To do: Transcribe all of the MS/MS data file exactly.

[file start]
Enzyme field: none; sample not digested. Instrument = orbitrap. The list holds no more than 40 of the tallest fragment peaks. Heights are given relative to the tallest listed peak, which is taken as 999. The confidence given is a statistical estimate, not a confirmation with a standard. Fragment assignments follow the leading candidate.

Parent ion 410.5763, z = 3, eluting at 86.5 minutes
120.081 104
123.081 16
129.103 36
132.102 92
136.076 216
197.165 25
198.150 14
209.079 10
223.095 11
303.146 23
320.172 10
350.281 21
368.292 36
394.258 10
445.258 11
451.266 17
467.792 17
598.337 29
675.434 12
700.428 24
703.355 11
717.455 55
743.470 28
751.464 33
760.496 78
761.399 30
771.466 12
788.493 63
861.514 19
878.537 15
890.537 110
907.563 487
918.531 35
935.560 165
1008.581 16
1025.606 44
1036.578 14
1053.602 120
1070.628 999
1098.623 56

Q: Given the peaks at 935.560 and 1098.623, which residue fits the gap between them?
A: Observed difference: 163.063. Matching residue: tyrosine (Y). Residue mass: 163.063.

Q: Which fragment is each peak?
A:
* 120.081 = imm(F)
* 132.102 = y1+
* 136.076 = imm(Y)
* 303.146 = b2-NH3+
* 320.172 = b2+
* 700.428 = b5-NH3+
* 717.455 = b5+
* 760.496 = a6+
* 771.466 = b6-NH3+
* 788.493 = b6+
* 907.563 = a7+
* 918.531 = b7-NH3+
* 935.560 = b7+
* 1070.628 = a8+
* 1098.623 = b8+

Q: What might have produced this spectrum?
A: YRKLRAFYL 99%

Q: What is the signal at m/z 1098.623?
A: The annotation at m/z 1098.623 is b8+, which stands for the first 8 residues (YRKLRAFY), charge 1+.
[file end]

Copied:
Enzyme field: none; sample not digested. Instrument = orbitrap. The list holds no more than 40 of the tallest fragment peaks. Heights are given relative to the tallest listed peak, which is taken as 999. The confidence given is a statistical estimate, not a confirmation with a standard. Fragment assignments follow the leading candidate.

Parent ion 410.5763, z = 3, eluting at 86.5 minutes
120.081 104
123.081 16
129.103 36
132.102 92
136.076 216
197.165 25
198.150 14
209.079 10
223.095 11
303.146 23
320.172 10
350.281 21
368.292 36
394.258 10
445.258 11
451.266 17
467.792 17
598.337 29
675.434 12
700.428 24
703.355 11
717.455 55
743.470 28
751.464 33
760.496 78
761.399 30
771.466 12
788.493 63
861.514 19
878.537 15
890.537 110
907.563 487
918.531 35
935.560 165
1008.581 16
1025.606 44
1036.578 14
1053.602 120
1070.628 999
1098.623 56

Q: Given the peaks at 935.560 and 1098.623, which residue fits the gap between them?
A: Observed difference: 163.063. Matching residue: tyrosine (Y). Residue mass: 163.063.

Q: Which fragment is each peak?
A:
* 120.081 = imm(F)
* 132.102 = y1+
* 136.076 = imm(Y)
* 303.146 = b2-NH3+
* 320.172 = b2+
* 700.428 = b5-NH3+
* 717.455 = b5+
* 760.496 = a6+
* 771.466 = b6-NH3+
* 788.493 = b6+
* 907.563 = a7+
* 918.531 = b7-NH3+
* 935.560 = b7+
* 1070.628 = a8+
* 1098.623 = b8+

Q: What might have produced this spectrum?
A: YRKLRAFYL 99%

Q: What is the signal at m/z 1098.623?
A: The annotation at m/z 1098.623 is b8+, which stands for the first 8 residues (YRKLRAFY), charge 1+.